in Table 1, the range of 260 Hz is evenly divided by the 5 quantization states such that each state is separated from the other states by 65 Hz. (i.e., 40, 105, 170, 235, 300).
| ||TABLE 1 |
| || |
| || |
| ||Min(Hz) ||Max(Hz) ||Num. Quant. |
| || |
| ||F1 ||200 ||900 ||20 |
| ||F2 ||600 ||2800 ||20 |
| ||F3 ||1400 ||3800 ||20 |
| ||F4 ||1700 ||5000 ||40 |
| ||B1 ||40 ||300 ||5 |
| ||B2 ||60 ||300 ||5 |
| ||B3 ||60 ||500 ||5 |
| ||B4 ||100 ||700 ||10 |
| || |
The number of quantization states in Table 1 could yield a total of more than 100 million different sets of VTRs. However, because of the constraint F1<F2<F3<F4 there are substantially fewer sets of VTRs in the VTR search space defined by the codebook.
At step 302, training feature vectors 430 are applied to a rough formant tracker 436 to identify an initial sequence of VTR vectors. Such a formant tracker can include LPC formant trackers that identify spectral peaks based on the LPC feature vectors.
At step 304, the initial sequence of VTR vectors are applied to LPC-cepstrum calculator 402 to produce an initial set of simulated feature vectors, which is used to identify values for the residual model parameters. In step 304, a simplifying assumption is made that the posterior probability associated with a simulated feature vector is 1 for the optimally selected VTR quantization value sequence i*. As a result, the update equations for the mean and variance become:
resulting in the elimination of the summation over all possible quantization combinations.
Once initial values for the residual model parameters have been determined, the sequence of optimal VTR vectors is found using dynamic programming at step 306. In particular, a Viterbi decoding algorithm is utilized where each node in the trellis diagram has an optimal partial score of:
Based on the optimality principle, the optimal partial likelihood at the processing stage of t+1 can be computed using the following Viterbi recursion:
Under one embodiment, the “transition” probability p(xt+1[i]=x[i]|xt[i]=x[i′]) is modeled as a Gaussian distribution of:
p(x t+1 [i]=x[i]|x t [i]=x[i′])=N(x t+1 [i];x t(i′),B) EQ. 9
where the mean of the distribution is the previous VTR vector xt(i′) and B is the precision matrix of the distribution. Under one embodiment, B is trained using:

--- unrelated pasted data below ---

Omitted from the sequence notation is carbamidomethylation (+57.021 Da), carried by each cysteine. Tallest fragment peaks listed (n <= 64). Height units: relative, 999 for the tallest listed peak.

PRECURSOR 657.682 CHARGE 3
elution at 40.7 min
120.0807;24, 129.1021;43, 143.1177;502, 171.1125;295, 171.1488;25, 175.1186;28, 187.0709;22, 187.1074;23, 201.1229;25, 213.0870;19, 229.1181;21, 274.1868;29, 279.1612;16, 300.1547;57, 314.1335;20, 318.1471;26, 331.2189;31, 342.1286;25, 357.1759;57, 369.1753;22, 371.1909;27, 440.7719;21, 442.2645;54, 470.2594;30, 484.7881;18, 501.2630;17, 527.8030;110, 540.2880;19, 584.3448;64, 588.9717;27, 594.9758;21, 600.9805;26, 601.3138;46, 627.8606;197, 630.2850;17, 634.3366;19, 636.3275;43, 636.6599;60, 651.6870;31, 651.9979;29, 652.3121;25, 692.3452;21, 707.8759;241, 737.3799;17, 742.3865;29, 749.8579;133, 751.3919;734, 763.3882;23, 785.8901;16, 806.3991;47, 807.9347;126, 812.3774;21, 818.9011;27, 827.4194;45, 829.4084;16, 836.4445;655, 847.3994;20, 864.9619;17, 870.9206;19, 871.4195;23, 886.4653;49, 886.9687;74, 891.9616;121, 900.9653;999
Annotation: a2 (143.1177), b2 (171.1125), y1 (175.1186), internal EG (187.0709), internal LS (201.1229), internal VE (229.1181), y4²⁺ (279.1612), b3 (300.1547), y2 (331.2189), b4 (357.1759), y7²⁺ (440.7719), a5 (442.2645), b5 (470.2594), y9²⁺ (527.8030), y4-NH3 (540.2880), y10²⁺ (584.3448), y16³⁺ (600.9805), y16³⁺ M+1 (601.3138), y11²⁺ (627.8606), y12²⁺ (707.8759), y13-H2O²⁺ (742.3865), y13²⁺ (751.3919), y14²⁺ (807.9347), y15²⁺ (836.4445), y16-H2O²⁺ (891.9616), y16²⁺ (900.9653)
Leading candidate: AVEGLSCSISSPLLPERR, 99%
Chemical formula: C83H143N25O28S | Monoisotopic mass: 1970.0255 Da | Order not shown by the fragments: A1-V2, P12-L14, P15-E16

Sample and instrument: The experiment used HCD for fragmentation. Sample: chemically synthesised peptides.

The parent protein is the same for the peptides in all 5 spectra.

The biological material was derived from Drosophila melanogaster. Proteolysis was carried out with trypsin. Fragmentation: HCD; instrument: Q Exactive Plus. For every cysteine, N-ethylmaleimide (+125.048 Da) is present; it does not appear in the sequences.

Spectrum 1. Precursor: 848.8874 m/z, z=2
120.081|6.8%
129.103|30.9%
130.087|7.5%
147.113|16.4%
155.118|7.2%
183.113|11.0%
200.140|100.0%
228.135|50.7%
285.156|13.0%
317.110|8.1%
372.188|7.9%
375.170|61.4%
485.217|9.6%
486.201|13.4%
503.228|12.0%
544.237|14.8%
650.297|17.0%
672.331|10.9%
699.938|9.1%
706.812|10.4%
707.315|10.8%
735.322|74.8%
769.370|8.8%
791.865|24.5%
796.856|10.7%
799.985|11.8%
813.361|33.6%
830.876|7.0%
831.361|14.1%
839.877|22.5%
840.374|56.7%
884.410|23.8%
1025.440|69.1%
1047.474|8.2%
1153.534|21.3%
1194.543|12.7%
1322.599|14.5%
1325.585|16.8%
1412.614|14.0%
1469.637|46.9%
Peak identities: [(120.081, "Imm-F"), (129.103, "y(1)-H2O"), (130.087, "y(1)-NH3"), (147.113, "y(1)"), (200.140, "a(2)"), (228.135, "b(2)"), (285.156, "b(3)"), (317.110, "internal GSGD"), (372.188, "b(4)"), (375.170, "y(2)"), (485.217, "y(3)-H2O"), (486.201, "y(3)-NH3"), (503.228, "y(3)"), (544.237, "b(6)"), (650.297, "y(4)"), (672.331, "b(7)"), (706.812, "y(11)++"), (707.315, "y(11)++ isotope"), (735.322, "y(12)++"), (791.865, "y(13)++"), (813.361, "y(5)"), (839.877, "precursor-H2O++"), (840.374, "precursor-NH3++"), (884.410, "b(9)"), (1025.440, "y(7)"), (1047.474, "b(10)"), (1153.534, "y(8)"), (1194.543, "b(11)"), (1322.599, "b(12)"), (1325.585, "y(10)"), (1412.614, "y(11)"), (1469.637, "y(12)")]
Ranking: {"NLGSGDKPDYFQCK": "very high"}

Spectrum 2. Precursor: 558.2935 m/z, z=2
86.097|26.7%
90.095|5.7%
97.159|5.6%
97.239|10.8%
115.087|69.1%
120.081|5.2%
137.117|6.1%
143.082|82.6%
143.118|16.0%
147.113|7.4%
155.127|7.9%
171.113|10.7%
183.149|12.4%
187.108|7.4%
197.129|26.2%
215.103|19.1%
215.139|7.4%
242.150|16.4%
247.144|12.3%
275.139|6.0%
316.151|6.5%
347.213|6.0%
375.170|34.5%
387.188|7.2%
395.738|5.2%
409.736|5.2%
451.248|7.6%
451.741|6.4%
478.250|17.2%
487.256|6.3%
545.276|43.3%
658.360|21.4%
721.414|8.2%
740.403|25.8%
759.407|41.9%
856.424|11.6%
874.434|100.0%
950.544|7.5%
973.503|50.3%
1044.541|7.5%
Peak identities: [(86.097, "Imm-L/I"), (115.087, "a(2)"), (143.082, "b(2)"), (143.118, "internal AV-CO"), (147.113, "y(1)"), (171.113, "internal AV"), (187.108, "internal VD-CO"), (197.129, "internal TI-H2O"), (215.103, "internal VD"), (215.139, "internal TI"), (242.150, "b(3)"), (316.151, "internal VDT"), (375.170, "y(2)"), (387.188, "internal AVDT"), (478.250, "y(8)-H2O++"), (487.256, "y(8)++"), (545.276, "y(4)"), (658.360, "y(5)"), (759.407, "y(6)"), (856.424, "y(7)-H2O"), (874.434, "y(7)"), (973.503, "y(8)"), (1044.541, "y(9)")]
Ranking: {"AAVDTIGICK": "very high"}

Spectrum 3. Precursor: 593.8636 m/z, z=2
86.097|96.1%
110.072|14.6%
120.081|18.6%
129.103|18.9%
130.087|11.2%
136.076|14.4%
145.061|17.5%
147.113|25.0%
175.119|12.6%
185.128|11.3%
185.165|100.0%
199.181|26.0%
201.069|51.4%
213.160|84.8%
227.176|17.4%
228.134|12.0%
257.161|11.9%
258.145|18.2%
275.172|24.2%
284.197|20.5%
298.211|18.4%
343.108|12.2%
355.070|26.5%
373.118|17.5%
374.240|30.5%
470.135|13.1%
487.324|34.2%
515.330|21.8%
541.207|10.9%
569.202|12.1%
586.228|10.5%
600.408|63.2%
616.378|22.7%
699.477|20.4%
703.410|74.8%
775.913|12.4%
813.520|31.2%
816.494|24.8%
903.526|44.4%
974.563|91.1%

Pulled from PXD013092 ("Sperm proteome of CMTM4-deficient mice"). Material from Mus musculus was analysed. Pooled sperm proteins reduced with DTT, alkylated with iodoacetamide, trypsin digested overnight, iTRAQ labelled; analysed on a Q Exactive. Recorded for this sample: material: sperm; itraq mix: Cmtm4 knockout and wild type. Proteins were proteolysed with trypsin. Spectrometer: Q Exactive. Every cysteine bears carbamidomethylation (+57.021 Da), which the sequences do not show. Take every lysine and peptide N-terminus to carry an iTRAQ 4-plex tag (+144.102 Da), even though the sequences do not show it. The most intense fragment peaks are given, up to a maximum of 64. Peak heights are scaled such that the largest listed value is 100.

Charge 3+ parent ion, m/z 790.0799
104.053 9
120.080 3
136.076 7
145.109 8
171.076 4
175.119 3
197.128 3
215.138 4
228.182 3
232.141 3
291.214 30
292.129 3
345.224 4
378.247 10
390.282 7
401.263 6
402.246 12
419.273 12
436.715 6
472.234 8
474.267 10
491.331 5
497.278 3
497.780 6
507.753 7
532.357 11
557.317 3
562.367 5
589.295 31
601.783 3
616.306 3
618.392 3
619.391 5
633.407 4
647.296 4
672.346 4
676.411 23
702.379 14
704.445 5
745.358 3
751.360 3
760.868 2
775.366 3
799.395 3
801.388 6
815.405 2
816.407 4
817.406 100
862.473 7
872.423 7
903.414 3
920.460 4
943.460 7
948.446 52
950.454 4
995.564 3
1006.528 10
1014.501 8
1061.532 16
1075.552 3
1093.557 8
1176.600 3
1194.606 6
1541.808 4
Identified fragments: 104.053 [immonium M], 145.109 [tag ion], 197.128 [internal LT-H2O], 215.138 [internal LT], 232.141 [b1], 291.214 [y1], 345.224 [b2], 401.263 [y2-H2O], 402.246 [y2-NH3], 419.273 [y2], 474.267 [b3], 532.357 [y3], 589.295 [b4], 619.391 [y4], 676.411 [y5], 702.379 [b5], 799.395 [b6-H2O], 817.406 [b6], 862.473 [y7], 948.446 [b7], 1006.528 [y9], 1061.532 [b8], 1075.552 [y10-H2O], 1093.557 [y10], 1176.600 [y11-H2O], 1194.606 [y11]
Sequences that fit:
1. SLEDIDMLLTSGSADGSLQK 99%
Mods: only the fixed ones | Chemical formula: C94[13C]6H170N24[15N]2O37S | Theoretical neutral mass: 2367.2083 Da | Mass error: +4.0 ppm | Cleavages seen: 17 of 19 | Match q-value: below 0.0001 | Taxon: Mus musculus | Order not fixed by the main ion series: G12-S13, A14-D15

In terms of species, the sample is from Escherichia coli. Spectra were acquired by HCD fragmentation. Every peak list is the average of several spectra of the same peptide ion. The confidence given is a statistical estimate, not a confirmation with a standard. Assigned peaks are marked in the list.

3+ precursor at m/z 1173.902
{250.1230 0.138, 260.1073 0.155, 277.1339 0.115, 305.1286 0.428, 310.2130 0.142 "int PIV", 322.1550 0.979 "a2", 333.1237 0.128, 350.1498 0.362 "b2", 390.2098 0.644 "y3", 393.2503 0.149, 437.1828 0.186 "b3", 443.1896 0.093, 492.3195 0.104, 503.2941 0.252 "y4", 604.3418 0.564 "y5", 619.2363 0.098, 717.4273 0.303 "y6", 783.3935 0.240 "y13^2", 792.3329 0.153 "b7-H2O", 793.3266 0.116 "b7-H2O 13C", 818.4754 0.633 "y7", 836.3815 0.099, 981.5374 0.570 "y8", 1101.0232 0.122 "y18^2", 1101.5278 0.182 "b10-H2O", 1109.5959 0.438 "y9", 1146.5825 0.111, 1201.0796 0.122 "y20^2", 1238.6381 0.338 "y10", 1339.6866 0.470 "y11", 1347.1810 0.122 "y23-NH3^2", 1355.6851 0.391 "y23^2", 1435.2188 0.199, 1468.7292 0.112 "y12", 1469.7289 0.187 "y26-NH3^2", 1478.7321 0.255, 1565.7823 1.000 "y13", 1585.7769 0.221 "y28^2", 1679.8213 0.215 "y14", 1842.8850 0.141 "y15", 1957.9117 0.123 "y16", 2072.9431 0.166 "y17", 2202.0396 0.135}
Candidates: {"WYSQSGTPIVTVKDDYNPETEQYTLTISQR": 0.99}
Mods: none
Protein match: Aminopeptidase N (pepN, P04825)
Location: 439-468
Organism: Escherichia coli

where i* and j* are the optimally selected indices by the dynamic programming algorithm, and superscript Tr indicates vector transpose.
In other embodiments, B is a diagonal matrix, with each element of the diagonal being set to the square of the VTR bandwidth associated with the vector element that aligns with the diagonal element. For example, for the diagonal element aligned with VTR frequency f1, the square of the bandwidth b1 would be used.
The observation probability p(ot+1|xt+1[i]=x[i]) of Equation 8 is treated as a Gaussian and is computed from observation equation 1 and the residual parameters h and D such that:
p(o t+1 |x t+1 [i]=x[i])=N(o t+1 ;C(x t+1 [i])+h,D) EQ. 11
Thus, the probability is calculated as:
Under many embodiments, a simplifying assumption is made that the transition probabilities can be ignored when trying to find the VTR vector that maximizes the probability of Equation 8. Thus, finding the VTR vector that maximizes the probability of Equation 8 involves finding the VTR vector that maximizes the observation probability of Equation 12.
Instead of doing an exhaustive search of all possible VTR vectors, which is computationally expensive, the present invention uses a greedy algorithm that searches for individual elements of the VTR vector one at a time, selecting the locally best value for each element. This substantially reduces the number of computations that must be performed. For example, for an exhaustive search, over 25 million combinations must be examined to determine which combination maximizes the observation probability. However, using the greedy algorithm of the present invention, only 300-500 operations need to be performed.